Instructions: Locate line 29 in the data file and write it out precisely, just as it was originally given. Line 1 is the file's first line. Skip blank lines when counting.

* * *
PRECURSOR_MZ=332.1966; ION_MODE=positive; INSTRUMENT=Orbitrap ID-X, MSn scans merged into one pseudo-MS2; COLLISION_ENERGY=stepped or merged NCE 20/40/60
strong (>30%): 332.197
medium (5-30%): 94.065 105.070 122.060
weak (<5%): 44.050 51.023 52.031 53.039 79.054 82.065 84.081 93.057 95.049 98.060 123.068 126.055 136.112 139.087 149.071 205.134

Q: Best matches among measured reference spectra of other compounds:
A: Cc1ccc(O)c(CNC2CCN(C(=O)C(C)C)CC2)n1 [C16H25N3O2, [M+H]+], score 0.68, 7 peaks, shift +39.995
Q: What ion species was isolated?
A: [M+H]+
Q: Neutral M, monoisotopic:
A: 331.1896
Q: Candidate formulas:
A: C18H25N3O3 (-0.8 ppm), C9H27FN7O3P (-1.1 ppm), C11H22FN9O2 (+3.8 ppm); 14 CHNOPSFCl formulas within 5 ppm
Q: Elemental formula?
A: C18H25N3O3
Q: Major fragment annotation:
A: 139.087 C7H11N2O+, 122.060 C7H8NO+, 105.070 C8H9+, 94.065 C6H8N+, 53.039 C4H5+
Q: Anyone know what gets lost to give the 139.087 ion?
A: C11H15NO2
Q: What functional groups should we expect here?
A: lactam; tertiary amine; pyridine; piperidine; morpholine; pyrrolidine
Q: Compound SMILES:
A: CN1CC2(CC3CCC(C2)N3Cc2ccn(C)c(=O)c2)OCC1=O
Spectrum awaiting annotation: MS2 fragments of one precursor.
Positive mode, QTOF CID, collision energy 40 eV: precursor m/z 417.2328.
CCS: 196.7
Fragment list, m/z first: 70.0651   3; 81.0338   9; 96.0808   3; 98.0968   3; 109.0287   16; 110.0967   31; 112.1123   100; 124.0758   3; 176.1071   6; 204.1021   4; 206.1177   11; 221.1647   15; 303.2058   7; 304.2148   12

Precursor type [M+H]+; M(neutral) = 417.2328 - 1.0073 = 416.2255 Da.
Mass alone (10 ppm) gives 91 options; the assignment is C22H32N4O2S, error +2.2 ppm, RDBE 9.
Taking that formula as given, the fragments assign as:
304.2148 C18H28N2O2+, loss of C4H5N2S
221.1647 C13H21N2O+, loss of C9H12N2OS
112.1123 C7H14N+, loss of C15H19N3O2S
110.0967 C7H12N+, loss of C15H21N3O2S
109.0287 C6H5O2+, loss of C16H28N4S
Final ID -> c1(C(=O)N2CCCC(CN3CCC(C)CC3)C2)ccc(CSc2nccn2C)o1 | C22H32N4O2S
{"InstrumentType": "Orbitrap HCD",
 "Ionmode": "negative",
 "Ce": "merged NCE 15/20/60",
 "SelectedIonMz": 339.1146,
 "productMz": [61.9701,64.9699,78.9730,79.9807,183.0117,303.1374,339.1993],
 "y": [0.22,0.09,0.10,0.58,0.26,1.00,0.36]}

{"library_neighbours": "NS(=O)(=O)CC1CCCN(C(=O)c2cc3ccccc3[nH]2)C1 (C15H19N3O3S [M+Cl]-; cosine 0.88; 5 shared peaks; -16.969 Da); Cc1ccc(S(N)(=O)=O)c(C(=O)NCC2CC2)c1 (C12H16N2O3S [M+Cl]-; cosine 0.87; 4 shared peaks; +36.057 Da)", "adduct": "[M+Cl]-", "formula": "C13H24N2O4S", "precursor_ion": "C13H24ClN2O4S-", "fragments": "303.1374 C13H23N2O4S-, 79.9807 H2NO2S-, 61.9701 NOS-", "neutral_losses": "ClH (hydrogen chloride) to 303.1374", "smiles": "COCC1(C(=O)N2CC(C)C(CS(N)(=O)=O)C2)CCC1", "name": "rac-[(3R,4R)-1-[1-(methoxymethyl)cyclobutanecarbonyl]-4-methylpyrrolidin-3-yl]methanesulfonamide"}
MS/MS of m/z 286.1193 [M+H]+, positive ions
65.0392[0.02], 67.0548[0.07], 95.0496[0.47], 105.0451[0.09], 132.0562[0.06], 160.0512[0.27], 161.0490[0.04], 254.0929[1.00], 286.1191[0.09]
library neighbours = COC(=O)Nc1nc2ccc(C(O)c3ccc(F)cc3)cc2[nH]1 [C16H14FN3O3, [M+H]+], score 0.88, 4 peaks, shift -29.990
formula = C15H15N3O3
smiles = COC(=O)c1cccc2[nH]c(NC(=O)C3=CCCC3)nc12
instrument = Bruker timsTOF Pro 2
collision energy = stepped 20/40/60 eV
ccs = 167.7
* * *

Taking that formula as given, the fragments assign as: